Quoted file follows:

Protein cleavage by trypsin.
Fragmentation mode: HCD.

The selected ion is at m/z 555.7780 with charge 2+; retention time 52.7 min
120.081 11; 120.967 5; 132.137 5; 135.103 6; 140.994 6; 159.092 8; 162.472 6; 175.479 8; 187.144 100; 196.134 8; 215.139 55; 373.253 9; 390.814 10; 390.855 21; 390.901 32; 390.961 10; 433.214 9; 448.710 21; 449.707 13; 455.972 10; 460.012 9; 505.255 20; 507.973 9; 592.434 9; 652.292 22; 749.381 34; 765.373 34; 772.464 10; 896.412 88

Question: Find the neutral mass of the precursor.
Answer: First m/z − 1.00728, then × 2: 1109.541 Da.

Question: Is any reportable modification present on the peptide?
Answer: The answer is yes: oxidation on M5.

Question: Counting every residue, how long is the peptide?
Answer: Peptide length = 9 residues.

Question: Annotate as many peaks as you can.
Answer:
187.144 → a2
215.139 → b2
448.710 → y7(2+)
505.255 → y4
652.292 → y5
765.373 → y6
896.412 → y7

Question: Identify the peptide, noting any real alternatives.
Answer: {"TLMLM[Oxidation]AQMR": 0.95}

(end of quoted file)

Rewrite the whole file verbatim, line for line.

Protein cleavage by trypsin.
Fragmentation mode: HCD.

The selected ion is at m/z 555.7780 with charge 2+; retention time 52.7 min
120.081 11; 120.967 5; 132.137 5; 135.103 6; 140.994 6; 159.092 8; 162.472 6; 175.479 8; 187.144 100; 196.134 8; 215.139 55; 373.253 9; 390.814 10; 390.855 21; 390.901 32; 390.961 10; 433.214 9; 448.710 21; 449.707 13; 455.972 10; 460.012 9; 505.255 20; 507.973 9; 592.434 9; 652.292 22; 749.381 34; 765.373 34; 772.464 10; 896.412 88

Question: Find the neutral mass of the precursor.
Answer: First m/z − 1.00728, then × 2: 1109.541 Da.

Question: Is any reportable modification present on the peptide?
Answer: The answer is yes: oxidation on M5.

Question: Counting every residue, how long is the peptide?
Answer: Peptide length = 9 residues.

Question: Annotate as many peaks as you can.
Answer:
187.144 → a2
215.139 → b2
448.710 → y7(2+)
505.255 → y4
652.292 → y5
765.373 → y6
896.412 → y7

Question: Identify the peptide, noting any real alternatives.
Answer: {"TLMLM[Oxidation]AQMR": 0.95}